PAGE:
No longer able to hold back, she began to sob uncontrollably while she attempted to wipe away the scorch marks. Finally able to see the image clearly, she stuffed the frame into her hand bag and ran to the waiting car. The sleepy young soldier behind the wheel jerked awake as she got in.
"Take me back to Cheyenne Mountain," she ordered shakily. He nodded, and with a sympathetic glance in her direction, did as she had requested.
Hansen strutted into his first meeting of the Stargate Program Executive Committee and immediately sat down on the nearest chair to recover from the shock of seeing not only General Landry in attendance, but General O'Neill as well. O'Neill and Hansen exchanged a wary glance as Landry called the meeting to order.
"Welcome, ladies and gentlemen, to the inaugural meeting of S.P.E.C. Thank you for your commitment to a task that I believe is the most important job on the planet at this time. We have been commissioned to oversee all aspects of the Stargate Program with a primary objective of keeping Earth secure. As I look around the room, I can't think of a group of people better suited for such a task than yourselves. Let me introduce..."
As Landry went around the room, touting each person's experience and credentials, Jack continued to shoot evil looks at Hansen, who was eager to return the favor.
"General Jack O'Neill is our foremost expert on the Stargate, having served as the leader of the program's premiere off-world team and then as leader of the entire program..."
"Senator Gilbert Hansen has graciously agreed to serve on this committee, bringing his vast public awareness skills to this table. As an experienced Senator used to dealing with a myriad of controversial issues, Mr. Hansen will..."
Jack's face darkened like a summer storm cloud.
"...in conclusion, in additon to our other resolutions, this committee authorizes, beginning today, the formation of a special force of security who will protect at all times the Stargate and its surrounding facilities here in Colorado Springs by using any and all means necessary to achieve the purpose of preserving the safety of the Stargate and the lives of the personnel serving herein."
A new chapter had begun for the planet Earth.
A new era had begun for the city of Colorado Springs.
Jack dialed Sam's cell as soon as he was out of the meeting and back on the road. They hadn't seen each other in over a week, not since the fire. Jack had been finishing up his obligations in Washington DC, preparing for a permanent move home to the Springs to serve on the newly formed SPEC, while Sam had been dealing with the much darker task of salvaging what she could from her ruined home and finding a new place.
They'd talked a few times, but it wasn't the same. He couldn't wait to see her again.
"Sam, it's Jack," he said as soon as she picked up.
"Are you in town?"
"Yeah. In fact, I'm back for a while. A long while. Where are you?"
"I'm at the old SGC, staying in the VIP quarters for now." Sam's voice sounded low and worn.
"Can I come pick you up?"
"I'd like that."
"Meet me at ground level in about ten minutes. Can't wait to see you, Sam."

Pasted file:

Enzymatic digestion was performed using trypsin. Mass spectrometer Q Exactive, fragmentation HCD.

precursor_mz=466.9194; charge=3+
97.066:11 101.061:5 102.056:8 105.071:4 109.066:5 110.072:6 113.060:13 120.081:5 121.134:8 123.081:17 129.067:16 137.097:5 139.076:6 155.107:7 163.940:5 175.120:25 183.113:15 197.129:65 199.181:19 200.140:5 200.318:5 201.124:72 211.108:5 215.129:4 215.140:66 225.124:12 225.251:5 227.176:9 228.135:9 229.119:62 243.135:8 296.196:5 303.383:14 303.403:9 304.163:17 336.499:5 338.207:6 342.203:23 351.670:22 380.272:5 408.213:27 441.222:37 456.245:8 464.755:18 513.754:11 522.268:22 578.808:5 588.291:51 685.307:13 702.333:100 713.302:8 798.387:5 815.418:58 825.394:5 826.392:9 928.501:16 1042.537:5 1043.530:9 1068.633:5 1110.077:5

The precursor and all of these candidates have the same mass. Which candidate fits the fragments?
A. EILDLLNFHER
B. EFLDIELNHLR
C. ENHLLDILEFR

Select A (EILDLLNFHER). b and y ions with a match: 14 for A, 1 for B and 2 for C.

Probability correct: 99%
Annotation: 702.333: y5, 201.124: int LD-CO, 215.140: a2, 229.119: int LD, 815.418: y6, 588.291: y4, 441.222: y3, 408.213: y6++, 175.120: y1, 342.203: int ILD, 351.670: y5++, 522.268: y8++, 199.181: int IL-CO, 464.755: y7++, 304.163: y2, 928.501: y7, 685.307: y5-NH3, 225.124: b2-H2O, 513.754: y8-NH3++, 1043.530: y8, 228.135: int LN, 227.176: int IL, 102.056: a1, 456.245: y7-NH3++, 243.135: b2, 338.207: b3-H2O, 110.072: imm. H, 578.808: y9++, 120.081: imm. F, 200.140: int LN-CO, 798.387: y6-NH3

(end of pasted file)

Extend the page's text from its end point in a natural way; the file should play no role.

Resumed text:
"Same here. See you."
She sounded about as down as he'd ever heard her, Jack thought as he hung up. He mentally reviewed all she'd been through these past several months. Out of all of them, the disclosure had turned out to be hardest on her. His mind raced for a way to cheer her up as he drove towards the mountain.
An idea then came to him, just like a lightbulb hanging over his head.
Jack drove faster, now anxious to meet up with Sam and put his plan into action. But first he'd need to make a few phonecalls to get permission...
"Just do it. I'm taking you shopping this afternoon and that's final. Listen, the SGC is footing the bill until your insurance kicks in."
Sam began to smile finally, really smile.
"Anything I need?"
"That's what Landry said."
"Well, okay then. It's his nickle."
Two weeks later...
"Yeah, Sam," came the subservient reply.
"I'm ready to go sailing now."
Sam came around to the front of the RV to where Jack sat in a canvas deck chair, looking out over the pristine white sand all around them. She pointed at a small sunfish perched on the edge of a turquoise ocean. Sam was dressed in a newly purchased hot pink bathing suit, huge sunglasses, floppy pink hat with a flower perched saucily on the rim, an old T shirt of Jack's, and blindingly white new tennis shoes.
"Yes master," Jack answered teasingly. He stood and stretched and they made their way out to the little boat.
"I've got the rudder," she said. "I like to decide where we go."
"No surprise there," Jack answered, unfurling the sail.
The ocean was choppy but not rough, and the breeze was perfect. Both were soon slouched on the deck of the small craft, drinking in the glorious feel of a good sail.
"I don't want to go back," Sam sighed.
"You don't have to any time soon. I knew you'd like it. All the comforts of home, and more." Jack chuckled. "Driving that R.V. through the Gate was a real rush."
"Setting up a research station here was Landry's idea, I heard. I'm sure I can find lots to research. The rest of the team arrives tomorrow, including Daniel and Sarah. Of course, you're still needed on Earth, Jack, at least until we get through all the rough stuff still going on back there," Sam sighed in reply.
"It'll all work out. It has been a rough beginning. But it's going to be okay."
The serene look on his face and his calm matter assured Sam that it would, indeed be okay. Humans are tremendously adaptable, she acknowledged to herself. They would quickly adapt to the new perspective the Stargate had forced upon them, she had no doubt.
And while they were adjusting, she would enjoy this lovely little tropical planet, millions of light years from Earth, where the beaches went on forever.